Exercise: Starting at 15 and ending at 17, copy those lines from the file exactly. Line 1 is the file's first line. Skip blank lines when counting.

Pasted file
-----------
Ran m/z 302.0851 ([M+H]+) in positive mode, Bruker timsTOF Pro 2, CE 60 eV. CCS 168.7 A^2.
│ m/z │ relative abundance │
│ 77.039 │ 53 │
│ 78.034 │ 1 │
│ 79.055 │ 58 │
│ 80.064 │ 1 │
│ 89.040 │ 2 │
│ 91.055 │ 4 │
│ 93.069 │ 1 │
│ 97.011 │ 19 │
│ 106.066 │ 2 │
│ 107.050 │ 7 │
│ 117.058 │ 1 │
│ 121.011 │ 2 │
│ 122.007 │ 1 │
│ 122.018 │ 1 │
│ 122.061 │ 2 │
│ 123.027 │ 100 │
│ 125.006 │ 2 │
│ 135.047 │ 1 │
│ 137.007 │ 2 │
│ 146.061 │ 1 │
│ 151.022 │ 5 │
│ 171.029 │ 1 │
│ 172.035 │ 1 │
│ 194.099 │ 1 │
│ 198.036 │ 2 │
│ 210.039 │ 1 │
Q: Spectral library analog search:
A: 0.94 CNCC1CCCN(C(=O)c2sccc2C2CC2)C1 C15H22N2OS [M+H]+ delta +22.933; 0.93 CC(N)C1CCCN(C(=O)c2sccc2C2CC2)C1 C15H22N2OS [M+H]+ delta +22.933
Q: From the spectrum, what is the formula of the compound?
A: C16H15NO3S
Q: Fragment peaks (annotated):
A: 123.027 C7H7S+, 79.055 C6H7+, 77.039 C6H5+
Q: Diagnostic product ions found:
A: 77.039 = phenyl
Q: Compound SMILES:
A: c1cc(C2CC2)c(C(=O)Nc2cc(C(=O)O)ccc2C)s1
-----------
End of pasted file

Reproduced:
│ 122.007 │ 1 │
│ 122.018 │ 1 │
│ 122.061 │ 2 │